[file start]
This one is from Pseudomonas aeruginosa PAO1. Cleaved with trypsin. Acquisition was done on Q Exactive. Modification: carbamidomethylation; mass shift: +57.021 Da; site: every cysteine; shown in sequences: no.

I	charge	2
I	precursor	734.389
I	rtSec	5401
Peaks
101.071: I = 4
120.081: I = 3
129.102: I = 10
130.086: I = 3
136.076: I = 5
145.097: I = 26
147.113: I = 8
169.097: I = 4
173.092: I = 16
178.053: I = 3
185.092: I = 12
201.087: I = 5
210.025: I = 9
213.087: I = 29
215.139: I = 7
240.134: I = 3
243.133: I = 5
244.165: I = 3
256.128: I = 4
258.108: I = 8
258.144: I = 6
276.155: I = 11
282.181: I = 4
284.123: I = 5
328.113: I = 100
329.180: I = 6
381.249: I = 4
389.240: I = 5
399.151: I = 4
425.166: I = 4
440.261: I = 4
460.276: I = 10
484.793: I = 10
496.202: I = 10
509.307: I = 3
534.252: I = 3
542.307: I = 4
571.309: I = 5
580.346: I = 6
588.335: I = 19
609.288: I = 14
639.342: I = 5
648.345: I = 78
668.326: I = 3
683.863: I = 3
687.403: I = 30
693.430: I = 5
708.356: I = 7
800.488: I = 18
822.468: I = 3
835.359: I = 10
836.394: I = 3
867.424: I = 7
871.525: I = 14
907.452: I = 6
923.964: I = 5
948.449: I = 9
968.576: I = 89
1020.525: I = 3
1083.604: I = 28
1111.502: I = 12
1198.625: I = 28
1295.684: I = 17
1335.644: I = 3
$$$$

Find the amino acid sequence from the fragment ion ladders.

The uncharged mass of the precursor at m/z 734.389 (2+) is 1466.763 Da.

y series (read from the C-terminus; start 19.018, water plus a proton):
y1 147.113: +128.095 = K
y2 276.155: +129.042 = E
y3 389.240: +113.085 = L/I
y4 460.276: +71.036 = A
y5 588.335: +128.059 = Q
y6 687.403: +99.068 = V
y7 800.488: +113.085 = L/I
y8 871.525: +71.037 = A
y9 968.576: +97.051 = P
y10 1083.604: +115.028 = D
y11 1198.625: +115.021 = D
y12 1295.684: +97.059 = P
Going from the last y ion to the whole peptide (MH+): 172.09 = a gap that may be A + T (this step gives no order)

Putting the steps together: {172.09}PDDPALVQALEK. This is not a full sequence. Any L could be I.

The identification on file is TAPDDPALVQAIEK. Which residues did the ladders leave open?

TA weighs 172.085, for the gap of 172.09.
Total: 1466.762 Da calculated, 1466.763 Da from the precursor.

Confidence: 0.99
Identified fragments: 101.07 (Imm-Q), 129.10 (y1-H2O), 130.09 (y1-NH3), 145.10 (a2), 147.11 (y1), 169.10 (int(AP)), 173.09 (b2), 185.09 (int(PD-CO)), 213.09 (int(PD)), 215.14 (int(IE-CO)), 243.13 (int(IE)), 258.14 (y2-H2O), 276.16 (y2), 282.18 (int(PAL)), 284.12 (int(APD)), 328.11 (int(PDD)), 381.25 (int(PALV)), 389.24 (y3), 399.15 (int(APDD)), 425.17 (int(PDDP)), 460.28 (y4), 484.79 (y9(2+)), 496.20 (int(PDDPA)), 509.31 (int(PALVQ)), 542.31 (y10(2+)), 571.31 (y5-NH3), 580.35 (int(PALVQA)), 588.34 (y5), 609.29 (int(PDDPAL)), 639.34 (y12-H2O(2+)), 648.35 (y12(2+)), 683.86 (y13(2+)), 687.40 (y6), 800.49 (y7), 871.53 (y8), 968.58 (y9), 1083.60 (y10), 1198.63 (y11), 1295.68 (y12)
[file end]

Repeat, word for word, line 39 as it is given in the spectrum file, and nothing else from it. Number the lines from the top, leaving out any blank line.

496.202: I = 10